10/27/09 8:00 AM EST
Series rotations field new, but rare, looks
Yanks, Phils could start as many as six newcomer pitchers
By Tom Singer / MLB.com
But the 2009 Fall Classic that kicks off Wednesday at 7:57 p.m. ET at Yankee Stadium may set new standards for teams resting their fortunes on new arms imported exactly for this purpose.While all the pre-Series attention is befalling the Game 1 matchup of the Yankees' CC Sabathia and the Phillies' Cliff Lee, the two erstwhile Cleveland left-handers will only lead off the parade of starters new to to their teams. For the Yankees, Andy Pettitte looms as the only incumbent in their rotation, surrounded by Sabathia, A.J. Burnett and perhaps Chad Gaudin. Philadelphia's 2008 postseason hero, Cole Hamels, will start Game 3 at Citizens Bank Park, with veteran Pedro Martinez -- late of the Mets -- set to go in Game 2 at Yankee Stadium, across the street from the old ballpark where he had many a battle with the Yankees as a member of the Red Sox.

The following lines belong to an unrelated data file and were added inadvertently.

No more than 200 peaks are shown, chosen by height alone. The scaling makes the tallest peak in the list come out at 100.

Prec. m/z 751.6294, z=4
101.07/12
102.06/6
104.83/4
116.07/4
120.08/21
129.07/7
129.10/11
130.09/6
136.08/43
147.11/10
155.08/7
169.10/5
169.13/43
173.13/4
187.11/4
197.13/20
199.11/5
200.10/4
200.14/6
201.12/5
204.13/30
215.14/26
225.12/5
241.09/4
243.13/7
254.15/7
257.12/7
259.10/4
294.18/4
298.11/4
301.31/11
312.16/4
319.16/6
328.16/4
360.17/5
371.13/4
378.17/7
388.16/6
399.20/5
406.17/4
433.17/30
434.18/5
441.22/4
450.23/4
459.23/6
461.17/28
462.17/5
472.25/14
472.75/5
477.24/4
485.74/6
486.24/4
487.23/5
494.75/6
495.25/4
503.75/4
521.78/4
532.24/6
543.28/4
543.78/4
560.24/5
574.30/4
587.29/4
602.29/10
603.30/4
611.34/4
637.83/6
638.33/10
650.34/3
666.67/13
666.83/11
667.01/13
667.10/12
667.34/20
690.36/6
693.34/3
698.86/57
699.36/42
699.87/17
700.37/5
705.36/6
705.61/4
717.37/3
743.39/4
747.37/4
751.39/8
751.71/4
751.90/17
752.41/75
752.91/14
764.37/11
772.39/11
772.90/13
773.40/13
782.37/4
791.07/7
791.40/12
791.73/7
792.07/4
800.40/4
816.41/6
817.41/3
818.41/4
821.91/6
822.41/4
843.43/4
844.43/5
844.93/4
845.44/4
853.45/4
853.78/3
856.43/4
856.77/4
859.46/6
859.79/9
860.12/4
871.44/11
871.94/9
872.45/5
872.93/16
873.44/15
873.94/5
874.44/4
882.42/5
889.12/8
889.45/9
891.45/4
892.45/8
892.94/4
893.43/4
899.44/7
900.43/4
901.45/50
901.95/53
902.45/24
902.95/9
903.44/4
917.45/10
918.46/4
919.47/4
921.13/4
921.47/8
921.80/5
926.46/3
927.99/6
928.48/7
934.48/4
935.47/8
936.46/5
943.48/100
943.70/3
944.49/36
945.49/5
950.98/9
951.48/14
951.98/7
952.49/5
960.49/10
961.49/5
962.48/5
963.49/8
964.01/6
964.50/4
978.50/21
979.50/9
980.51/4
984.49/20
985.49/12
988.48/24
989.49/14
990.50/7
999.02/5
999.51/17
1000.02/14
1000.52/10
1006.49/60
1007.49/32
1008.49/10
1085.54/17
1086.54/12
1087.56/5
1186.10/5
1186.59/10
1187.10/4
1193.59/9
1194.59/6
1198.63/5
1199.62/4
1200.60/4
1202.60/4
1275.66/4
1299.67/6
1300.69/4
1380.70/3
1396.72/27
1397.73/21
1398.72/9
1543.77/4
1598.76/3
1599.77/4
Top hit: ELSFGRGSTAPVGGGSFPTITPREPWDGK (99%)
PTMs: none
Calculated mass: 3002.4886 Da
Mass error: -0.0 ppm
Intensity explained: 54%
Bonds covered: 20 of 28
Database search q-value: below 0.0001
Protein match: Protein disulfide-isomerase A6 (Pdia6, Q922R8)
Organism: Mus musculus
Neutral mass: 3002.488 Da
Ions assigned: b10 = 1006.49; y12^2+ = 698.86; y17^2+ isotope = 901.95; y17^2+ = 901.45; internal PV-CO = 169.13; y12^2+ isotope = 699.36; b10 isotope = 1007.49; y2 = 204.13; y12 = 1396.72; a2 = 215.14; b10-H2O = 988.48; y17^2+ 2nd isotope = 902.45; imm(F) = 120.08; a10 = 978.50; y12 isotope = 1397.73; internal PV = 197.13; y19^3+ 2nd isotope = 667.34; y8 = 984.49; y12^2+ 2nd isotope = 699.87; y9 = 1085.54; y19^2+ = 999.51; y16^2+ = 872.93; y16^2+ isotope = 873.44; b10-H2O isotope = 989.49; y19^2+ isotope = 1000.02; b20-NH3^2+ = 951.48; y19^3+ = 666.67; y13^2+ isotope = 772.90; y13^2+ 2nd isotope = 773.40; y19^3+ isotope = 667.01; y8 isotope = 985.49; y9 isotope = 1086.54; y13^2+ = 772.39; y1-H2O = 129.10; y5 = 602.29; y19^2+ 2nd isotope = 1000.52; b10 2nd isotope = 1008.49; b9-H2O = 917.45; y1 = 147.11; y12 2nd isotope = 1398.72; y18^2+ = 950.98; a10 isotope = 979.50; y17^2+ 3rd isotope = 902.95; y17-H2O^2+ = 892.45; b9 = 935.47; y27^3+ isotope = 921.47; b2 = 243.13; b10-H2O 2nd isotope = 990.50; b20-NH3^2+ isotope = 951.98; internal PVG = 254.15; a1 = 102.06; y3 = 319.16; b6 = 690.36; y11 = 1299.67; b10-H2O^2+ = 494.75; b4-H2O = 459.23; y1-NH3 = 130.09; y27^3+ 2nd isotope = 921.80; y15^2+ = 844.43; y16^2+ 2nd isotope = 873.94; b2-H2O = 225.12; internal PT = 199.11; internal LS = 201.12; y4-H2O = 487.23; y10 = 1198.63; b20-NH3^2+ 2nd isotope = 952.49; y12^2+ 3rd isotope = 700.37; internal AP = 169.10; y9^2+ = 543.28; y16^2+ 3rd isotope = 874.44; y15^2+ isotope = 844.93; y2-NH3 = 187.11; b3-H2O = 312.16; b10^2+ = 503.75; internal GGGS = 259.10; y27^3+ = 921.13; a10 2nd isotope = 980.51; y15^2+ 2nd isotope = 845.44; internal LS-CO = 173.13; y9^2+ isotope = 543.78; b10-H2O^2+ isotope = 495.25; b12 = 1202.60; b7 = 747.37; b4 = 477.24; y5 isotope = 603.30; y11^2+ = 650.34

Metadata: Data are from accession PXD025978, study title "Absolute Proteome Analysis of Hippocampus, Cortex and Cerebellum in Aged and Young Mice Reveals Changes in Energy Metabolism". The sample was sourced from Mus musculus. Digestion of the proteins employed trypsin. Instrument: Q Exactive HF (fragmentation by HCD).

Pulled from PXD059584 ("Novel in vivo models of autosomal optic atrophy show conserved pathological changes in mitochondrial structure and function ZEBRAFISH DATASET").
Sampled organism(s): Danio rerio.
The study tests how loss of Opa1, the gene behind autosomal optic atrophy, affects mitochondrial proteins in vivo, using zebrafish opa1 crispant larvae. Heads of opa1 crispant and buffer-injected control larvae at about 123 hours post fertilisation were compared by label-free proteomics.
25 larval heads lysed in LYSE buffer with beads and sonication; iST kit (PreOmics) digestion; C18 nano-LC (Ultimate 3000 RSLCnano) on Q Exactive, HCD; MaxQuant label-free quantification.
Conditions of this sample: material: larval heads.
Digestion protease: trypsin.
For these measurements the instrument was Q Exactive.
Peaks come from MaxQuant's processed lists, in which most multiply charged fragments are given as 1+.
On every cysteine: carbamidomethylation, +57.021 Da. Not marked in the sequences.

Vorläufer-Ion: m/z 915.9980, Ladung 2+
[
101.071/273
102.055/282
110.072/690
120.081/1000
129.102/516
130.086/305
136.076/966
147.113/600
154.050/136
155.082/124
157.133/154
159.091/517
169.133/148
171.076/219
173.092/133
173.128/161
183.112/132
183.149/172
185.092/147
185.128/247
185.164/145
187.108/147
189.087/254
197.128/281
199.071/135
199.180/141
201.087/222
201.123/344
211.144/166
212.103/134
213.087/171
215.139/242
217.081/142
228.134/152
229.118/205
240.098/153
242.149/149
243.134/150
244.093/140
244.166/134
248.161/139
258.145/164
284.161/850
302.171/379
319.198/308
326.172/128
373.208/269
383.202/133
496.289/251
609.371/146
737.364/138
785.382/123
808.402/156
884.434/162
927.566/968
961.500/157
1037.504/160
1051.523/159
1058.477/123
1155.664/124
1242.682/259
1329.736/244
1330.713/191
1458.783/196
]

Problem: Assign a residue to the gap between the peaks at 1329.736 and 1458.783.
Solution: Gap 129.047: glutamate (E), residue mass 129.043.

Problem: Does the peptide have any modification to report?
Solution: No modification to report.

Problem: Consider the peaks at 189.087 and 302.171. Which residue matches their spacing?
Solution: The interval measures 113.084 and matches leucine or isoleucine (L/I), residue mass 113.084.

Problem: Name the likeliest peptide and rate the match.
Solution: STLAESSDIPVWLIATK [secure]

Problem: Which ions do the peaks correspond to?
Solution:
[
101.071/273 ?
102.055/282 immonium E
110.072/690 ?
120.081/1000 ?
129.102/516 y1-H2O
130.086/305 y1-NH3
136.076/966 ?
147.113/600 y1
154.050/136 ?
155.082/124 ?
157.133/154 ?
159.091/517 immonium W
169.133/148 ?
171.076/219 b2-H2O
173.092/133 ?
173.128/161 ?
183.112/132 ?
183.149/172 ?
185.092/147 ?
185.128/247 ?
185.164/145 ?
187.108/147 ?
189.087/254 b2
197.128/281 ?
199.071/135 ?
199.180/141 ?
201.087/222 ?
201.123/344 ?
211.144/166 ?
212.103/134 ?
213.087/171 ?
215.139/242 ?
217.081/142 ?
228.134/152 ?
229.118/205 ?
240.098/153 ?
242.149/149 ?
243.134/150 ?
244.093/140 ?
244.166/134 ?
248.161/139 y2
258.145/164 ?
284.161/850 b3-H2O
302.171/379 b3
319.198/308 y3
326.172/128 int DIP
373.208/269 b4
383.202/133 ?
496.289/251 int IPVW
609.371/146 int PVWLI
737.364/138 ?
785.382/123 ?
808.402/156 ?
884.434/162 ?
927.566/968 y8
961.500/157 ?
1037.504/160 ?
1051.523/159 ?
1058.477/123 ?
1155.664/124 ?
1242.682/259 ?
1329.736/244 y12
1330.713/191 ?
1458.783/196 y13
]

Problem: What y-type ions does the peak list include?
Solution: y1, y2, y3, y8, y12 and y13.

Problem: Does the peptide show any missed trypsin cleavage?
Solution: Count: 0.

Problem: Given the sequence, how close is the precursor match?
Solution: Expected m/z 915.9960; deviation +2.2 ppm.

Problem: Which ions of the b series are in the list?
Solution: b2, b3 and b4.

Joe Blanton, a holdover from last season, could be a candidate to start Game 4. But if Phillies manager Charlie Manuel wants to lean more to the left and goes with rookie J.A. Happ over Blanton, that would bring the total of newcomer starters to six of the eight in the two rotations.We've never been treated to such a pitching renovation, with or without Happ's inclusion. In the 39 World Series played in the divisional-play era that began in 1969, teams have turned to newly adopted pitchers for 43 starts within the opening three games. But never more than three of them in any one Classic.
|2007||D. Matsuzaka||Red Sox||Lions (Japan)|
|2004||C. Schilling||Red Sox||D-backs|
|1993||D. Stewart||Blue Jays||A's|
|1992||J. Morris||Blue Jays||Twins|
|1992||D. Cone||Blue Jays||Mets|
|1987||J. Magrane||Cardinals||AA, AAA|
|1986||B. Ojeda||Mets||Red Sox|